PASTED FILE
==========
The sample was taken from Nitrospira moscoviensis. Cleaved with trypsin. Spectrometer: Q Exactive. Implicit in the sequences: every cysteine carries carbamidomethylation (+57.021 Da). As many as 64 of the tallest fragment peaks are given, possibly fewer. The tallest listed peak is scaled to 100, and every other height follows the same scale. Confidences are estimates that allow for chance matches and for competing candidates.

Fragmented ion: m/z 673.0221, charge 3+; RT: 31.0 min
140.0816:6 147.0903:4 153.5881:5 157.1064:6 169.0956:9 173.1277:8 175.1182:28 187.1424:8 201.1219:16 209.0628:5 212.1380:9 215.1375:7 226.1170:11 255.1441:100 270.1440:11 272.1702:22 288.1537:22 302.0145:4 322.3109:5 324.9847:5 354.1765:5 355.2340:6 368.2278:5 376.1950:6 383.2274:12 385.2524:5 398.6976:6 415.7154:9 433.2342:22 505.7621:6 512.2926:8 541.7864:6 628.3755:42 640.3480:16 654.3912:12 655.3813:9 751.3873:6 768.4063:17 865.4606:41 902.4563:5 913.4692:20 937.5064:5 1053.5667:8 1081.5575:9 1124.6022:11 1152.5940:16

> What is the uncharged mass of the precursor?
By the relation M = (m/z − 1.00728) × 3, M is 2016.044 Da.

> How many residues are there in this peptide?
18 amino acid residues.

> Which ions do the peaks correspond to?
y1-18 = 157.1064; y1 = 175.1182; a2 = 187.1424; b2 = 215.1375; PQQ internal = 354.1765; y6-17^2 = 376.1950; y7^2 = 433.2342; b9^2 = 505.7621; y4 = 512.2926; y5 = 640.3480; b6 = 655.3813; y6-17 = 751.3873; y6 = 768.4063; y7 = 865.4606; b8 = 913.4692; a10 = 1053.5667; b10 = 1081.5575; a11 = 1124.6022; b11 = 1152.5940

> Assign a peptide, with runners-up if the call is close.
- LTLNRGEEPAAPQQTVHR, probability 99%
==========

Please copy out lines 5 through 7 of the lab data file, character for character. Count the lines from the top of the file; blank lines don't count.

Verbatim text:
By the relation M = (m/z − 1.00728) × 3, M is 2016.044 Da.

> How many residues are there in this peptide?
18 amino acid residues.